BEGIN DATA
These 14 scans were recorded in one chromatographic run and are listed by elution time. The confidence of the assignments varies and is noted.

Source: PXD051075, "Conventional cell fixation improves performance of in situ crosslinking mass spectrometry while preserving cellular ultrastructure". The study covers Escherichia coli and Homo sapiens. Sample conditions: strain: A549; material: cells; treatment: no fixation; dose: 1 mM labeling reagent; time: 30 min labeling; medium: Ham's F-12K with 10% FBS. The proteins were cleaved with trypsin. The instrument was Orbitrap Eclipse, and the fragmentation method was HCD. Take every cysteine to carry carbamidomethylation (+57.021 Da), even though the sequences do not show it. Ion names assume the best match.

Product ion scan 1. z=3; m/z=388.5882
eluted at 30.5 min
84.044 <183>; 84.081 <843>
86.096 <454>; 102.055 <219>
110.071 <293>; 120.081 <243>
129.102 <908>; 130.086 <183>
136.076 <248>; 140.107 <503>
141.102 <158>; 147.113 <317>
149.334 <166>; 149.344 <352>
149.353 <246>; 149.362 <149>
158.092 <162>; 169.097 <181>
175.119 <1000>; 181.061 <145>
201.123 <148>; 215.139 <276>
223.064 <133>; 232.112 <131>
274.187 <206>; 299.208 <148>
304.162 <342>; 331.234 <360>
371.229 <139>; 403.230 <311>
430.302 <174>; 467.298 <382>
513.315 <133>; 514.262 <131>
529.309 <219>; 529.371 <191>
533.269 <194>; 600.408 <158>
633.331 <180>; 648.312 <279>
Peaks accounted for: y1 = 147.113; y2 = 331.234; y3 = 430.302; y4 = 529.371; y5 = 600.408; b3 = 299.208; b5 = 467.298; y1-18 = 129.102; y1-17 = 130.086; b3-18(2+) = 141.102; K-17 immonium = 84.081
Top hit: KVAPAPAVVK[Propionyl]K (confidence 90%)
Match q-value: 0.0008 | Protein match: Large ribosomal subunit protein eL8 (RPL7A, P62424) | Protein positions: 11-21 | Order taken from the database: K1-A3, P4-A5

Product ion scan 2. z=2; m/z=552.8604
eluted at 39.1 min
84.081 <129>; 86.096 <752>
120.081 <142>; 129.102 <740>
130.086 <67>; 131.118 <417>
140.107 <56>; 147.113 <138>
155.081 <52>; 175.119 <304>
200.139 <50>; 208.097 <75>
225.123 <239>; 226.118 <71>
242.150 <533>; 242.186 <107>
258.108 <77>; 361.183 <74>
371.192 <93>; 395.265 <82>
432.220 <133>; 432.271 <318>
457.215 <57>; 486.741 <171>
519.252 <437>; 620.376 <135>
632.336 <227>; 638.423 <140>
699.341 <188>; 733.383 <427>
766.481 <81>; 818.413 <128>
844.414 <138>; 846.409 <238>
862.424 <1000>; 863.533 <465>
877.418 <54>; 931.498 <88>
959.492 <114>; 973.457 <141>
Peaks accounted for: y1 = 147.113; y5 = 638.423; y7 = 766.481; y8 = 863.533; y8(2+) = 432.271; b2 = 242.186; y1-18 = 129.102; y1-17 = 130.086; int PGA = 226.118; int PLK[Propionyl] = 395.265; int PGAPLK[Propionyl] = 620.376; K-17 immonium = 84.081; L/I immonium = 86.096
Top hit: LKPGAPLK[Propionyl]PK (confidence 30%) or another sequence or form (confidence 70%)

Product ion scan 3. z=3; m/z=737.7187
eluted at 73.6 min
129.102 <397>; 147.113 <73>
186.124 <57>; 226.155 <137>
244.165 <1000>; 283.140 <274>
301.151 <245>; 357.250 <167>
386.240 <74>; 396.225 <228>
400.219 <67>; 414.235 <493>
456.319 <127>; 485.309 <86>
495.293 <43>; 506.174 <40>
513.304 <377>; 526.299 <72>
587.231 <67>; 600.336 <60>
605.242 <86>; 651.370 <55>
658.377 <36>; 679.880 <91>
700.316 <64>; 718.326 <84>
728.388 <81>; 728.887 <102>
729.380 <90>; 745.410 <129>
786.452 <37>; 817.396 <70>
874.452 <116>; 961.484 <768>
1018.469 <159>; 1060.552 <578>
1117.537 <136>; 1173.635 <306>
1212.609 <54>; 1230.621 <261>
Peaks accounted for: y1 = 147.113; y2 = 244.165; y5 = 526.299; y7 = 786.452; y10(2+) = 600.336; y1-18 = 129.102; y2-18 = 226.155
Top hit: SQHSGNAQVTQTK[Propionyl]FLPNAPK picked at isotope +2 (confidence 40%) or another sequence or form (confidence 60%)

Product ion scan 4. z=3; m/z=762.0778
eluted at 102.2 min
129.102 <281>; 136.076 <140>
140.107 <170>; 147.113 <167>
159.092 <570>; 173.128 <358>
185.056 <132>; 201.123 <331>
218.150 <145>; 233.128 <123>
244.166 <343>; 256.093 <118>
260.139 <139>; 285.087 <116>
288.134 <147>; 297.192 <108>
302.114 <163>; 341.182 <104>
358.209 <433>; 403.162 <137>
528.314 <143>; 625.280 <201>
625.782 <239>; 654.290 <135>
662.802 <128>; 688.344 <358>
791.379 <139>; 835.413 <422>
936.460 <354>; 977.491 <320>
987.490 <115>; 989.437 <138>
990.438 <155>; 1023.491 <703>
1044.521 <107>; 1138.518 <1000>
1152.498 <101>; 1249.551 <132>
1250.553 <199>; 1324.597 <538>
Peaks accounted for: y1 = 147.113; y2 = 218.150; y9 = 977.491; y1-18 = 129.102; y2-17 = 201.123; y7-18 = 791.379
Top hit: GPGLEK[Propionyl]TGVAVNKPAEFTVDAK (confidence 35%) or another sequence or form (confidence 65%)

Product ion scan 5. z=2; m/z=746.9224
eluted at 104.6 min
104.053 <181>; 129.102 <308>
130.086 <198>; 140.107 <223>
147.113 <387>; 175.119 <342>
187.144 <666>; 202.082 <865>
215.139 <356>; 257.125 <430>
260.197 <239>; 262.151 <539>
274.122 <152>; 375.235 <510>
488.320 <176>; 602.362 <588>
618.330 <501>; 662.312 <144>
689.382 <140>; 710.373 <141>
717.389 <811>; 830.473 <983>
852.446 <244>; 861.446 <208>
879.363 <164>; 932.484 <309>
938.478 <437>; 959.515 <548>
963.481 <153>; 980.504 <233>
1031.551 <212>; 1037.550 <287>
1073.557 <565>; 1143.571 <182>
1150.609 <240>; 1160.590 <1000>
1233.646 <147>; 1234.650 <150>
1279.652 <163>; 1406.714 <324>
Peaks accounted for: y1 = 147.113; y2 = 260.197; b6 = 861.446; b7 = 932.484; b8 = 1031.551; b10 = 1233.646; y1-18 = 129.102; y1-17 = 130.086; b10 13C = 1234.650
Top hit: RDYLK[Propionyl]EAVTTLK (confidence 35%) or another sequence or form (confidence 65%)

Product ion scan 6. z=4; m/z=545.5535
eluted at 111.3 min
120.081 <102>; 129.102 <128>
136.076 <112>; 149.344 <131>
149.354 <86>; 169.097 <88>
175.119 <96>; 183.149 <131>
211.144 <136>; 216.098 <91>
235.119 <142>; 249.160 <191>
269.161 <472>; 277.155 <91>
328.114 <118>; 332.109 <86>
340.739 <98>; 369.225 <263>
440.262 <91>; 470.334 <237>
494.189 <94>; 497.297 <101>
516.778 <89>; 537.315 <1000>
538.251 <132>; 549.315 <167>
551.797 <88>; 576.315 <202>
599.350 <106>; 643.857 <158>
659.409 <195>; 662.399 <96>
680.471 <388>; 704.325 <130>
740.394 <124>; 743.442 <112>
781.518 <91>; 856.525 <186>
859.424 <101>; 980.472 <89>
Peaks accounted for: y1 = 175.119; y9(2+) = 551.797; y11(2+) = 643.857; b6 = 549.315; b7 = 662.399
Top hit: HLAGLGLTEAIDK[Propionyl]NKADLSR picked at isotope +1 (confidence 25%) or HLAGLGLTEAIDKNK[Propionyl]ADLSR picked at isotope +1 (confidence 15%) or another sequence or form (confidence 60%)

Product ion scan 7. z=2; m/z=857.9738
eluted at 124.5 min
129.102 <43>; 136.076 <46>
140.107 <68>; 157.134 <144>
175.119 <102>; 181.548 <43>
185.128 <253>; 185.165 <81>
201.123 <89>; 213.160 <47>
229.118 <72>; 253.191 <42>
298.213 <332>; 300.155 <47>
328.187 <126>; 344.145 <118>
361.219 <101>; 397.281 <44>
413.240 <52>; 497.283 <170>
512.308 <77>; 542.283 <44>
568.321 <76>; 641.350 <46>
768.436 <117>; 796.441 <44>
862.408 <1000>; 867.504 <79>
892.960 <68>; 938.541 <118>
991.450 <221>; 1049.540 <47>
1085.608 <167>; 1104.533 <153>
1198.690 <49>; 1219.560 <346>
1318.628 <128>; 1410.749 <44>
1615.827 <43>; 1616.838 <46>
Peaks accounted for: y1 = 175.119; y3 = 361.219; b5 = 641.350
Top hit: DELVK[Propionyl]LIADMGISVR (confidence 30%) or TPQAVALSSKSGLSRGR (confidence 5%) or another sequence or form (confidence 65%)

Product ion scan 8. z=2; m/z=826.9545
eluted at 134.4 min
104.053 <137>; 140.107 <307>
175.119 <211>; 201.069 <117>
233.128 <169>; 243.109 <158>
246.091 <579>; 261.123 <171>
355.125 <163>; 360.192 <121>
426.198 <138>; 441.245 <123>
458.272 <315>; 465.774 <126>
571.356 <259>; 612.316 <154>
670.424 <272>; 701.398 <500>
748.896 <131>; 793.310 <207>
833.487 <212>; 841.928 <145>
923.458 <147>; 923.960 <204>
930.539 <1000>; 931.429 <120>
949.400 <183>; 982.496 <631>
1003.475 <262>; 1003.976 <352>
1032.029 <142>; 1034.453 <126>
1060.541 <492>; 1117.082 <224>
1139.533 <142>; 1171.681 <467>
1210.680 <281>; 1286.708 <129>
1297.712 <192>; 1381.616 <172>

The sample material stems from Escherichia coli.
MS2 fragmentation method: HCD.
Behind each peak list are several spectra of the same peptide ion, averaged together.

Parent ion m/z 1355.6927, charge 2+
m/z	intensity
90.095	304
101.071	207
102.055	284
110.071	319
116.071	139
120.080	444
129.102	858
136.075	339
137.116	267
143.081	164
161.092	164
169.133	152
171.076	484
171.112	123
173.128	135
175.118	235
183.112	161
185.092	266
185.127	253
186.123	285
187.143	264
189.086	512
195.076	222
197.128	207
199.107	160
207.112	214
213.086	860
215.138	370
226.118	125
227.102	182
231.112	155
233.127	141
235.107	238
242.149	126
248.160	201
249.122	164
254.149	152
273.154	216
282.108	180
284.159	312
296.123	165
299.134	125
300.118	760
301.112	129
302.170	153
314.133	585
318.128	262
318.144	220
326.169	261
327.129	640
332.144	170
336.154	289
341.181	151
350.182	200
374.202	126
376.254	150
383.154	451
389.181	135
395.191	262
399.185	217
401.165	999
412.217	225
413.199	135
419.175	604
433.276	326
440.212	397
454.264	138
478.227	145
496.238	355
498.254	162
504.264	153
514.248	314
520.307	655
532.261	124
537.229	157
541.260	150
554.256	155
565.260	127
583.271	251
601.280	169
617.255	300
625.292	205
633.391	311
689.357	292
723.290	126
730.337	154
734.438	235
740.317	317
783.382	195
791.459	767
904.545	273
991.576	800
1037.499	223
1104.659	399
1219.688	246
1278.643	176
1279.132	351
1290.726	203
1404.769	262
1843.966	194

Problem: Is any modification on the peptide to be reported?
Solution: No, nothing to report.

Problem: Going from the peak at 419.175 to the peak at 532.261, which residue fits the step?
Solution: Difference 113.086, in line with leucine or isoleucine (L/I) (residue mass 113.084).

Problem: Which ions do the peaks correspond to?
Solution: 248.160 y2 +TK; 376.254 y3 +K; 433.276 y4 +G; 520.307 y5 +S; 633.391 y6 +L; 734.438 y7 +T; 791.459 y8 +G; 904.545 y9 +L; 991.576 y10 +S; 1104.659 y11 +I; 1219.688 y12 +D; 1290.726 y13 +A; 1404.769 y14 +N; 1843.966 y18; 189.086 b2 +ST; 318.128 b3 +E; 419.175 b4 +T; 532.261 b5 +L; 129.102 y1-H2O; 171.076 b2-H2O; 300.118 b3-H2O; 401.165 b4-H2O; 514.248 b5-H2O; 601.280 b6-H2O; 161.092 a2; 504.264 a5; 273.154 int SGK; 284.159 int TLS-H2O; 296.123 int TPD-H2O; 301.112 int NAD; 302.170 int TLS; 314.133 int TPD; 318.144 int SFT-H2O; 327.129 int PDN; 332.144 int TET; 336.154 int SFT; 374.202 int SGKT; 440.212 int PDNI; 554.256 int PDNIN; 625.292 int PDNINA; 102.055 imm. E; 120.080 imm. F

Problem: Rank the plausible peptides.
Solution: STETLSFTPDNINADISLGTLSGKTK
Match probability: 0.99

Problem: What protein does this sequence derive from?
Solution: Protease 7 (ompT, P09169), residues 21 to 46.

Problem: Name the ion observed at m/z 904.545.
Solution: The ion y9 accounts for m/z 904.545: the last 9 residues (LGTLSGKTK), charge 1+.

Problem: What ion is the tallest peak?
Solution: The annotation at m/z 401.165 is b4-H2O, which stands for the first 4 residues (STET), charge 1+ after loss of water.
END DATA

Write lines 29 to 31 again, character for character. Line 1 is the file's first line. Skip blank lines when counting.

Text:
eluted at 39.1 min
84.081 <129>; 86.096 <752>
120.081 <142>; 129.102 <740>